It is right and good that we should honor and, in some measure, elevate those who serve the Church well. Like cream, they rise because of their obedience and perseverance over the long haul. Perhaps they even gain notoriety beyond their local church and community through media transmission of their teaching. Though it is easier to gain a wide audience through today’s technology, this goes all the way back to the beginning of the Church in that its leaders often wrote widely and impacted wide swaths of the population. The Church Fathers, and later the Reformers, were something of “celebrity pastors” in their own day, and their writings continue to wield influence. Again, to be a celebrated teacher of God’s Word is not inherently problematic, and the Church past and present has benefitted through the very public ministries of some men.

The Code Resurgent
Perhaps this is where we swerve. All it takes for the old pagan code of honor to overtake this righteous double honor is the most natural of human weaknesses—pride. As soon as the man who gains fame from ministry begins to believe that this condition arises from his work rather than the Lord’s, he will chafe against any attempt to counsel or correct him. When other godly leaders pointing out his errors or character flaws, he sees it not as loving reproof but an affront to his reputation. To save face, he may surround himself with yes-men and go to great lengths to remove himself from those who would correct him. From there, it is a short road to disaster, for the celebrated man, his church, and the witness of the Church of Jesus Christ around the world.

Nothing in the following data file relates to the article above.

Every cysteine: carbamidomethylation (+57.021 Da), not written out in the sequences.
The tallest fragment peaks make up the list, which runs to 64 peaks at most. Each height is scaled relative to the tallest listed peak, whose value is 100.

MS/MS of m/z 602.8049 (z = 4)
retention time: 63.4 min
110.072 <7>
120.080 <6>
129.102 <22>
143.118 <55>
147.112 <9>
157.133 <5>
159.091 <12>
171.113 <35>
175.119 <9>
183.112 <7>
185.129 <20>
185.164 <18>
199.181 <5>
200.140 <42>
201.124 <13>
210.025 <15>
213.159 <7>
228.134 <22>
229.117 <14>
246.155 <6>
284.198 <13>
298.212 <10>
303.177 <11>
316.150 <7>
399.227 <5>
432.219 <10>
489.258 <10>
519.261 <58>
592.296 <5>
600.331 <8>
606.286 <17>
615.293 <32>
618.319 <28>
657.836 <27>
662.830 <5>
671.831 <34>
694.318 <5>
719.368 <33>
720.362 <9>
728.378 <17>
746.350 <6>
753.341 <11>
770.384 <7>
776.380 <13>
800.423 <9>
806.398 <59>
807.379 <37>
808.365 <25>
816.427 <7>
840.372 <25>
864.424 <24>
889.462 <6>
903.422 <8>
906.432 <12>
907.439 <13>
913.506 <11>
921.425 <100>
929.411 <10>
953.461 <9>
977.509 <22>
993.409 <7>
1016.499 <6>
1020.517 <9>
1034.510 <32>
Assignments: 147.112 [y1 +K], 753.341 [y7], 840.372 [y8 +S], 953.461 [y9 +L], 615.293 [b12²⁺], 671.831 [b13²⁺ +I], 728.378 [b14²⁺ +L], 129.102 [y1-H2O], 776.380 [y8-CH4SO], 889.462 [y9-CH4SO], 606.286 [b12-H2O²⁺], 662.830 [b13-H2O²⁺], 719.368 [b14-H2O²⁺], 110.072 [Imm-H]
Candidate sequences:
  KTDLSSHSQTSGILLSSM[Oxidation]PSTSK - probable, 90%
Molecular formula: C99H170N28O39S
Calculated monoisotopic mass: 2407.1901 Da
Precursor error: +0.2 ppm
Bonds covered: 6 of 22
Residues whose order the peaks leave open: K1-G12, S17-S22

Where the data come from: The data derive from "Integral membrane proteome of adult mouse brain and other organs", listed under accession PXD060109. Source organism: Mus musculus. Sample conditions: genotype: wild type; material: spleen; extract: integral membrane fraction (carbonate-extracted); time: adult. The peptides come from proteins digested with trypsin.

Our enemy is endlessly creative in the ways he can bring this to bear to the ruin of the Gospel. For some, he delights in allowing them to faceplant into sexual or financial sin that anyone who was listening to godly counsel would have fled long before it consumed him. For others, he seeks to have them continue in authority but tempts them through their pride to teach false doctrine and lead many thousands astray from Christ. Most dangerously (and most germane to the issue at hand within the evangelical and Reformed communities), he seeks to get believers to separate the life and doctrine of public teachers, so that we accept many failings so long as their words retain the truth of Scripture. In such cases, the ripple effects of unaccountable leadership trickle down to cripple churches with leaders who answer only to their own egos.